Accordingly, it is a primary object of the present invention to provide an active control mechanism for stabilizing a servo-controlled actuator system and overcome the disadvantages of the prior art. Specifically, the control mechanism of the invention is designed to circumvent the limitations of the gain filtering approach and provide effective feedback over the actuator's entire range of operation by actively compensating for multiple vibrational modes, thus permitting higher bandwidth operation.
It is another object of the invention to design the control mechanism in such a way that no a priori knowledge of the system's vibrational modes is required for the digital servo controller.
Still another object of the invention is to increase the bandwidth of stable operation of the servo-controlled system and to thus permit one to design, e.g., in the field of hard disk drives, devices with a higher number of tracks per inch (TPI).
Yet another object of the invention is to provide a method for operating the system of the invention to produce an efficient feedback signal. The method limits the computational effort and ensures that the system compensates vibrations quickly and reliably.
Finally, it is an object of the invention to circumvent the necessity of directly solving the transfer function.
The above objects and advantages, as well as numerous improvements attained by the system and method of the invention are pointed out below.
These objects and advantages are attained by an active control mechanism for stabilizing a servo-controlled actuator system having an arm assembly, a controlled element mounted on the arm assembly, an actuator for moving the controlled element by moving the arm assembly and a position sensor, e.g., the controlled element itself, for generating a position signal indicating a displacement of the controlled element. The arm assembly experiences vibrational modes during operation which are compensated by the active control mechanism.
The control mechanism has a sensing arrangement which can include one or more individual sensors attached to the actuator for generating signals correlated to and in phase with the vibrational modes, and in particular with all the major vibrational modes. A control mechanism is connected to the sensors to derive from their signals an adjustment signal having three corrective terms: a stiffening correction, an active damping correction and an inertia reduction correction. A combining element connected to the control circuit, to the position sensor and to the actuator combines the adjustment signal and the position signal to produce a feedback signal. This feedback signal is used to drive the actuator via a current source which is connected to the combining element and actuator. Typically, the current source simply delivers a current proportional to the feedback signal to the actuator.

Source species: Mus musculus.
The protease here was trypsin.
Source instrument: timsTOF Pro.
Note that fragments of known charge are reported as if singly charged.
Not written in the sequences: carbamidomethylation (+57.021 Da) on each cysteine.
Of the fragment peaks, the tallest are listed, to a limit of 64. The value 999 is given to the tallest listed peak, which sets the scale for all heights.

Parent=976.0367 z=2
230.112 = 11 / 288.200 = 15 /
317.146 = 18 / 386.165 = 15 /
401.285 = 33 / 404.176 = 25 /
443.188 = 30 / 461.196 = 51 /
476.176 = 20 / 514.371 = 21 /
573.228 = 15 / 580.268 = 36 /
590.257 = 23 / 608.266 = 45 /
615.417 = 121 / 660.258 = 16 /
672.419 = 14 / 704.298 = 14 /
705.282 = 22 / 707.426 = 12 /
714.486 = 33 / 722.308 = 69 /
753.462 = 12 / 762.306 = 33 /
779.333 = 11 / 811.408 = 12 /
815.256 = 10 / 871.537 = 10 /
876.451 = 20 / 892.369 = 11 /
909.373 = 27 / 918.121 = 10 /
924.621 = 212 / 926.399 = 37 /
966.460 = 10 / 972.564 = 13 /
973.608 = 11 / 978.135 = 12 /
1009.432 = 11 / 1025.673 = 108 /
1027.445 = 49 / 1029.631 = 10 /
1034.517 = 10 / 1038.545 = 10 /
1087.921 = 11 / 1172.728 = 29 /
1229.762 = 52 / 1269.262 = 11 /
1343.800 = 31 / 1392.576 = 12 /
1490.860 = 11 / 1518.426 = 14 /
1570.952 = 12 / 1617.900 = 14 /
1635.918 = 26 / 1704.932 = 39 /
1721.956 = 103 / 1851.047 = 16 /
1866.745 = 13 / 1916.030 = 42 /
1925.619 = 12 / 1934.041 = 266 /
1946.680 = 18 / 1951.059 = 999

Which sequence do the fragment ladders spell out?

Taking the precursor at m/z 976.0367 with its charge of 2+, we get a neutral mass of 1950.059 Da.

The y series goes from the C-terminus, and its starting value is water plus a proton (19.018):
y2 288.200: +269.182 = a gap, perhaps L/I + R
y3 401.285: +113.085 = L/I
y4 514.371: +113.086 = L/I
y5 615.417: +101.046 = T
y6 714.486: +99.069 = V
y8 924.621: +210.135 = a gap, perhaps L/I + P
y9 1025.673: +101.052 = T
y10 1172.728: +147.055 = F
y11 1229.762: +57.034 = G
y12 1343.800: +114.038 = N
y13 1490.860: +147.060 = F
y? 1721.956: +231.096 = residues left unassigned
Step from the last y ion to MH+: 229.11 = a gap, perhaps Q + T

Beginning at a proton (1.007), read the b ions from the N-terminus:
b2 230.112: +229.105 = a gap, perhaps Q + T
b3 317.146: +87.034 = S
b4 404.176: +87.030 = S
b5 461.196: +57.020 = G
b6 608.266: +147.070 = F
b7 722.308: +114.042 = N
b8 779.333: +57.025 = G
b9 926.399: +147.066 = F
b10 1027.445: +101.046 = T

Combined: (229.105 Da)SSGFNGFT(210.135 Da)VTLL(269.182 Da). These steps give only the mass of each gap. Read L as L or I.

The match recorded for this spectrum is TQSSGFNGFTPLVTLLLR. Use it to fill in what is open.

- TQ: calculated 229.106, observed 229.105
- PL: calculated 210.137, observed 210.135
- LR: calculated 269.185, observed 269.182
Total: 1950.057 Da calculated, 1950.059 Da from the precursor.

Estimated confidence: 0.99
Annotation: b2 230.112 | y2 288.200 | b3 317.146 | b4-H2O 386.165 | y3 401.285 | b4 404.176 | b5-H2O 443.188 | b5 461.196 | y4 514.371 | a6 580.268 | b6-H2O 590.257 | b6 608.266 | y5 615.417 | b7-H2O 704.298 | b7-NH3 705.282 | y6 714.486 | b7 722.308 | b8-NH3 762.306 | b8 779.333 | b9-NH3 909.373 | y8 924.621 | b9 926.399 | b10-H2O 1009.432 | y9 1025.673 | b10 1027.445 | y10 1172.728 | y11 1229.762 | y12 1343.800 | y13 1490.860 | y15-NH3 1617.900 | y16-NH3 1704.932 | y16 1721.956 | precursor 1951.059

In the preferred embodiment the actuator is a coil, e.g., a VCM coil, and the sensors detect the in-plane sway deformations of the coil produced by the major vibrational modes. Suitable types of sensors for use in the system include strain sensors, strain rate sensors and strain acceleration sensors. The preferred sensor type is a strain rate sensor. In this case the control mechanism has an integrator for generating the stiffening correction, a linear element for generating the active damping correction and a differentiator for generating the inertia reduction correction.
The arm assembly typically has a coil support where the coil is mounted and the sway deformations of the coil produce deformations of the coil support which are registered by the sensors. In fact, for best results the sensors are mounted on the coil support. There are also other locations which meet the criteria that the sensor signal is in phase with all major modes with respect to the net in-plane sway deformation of the coil.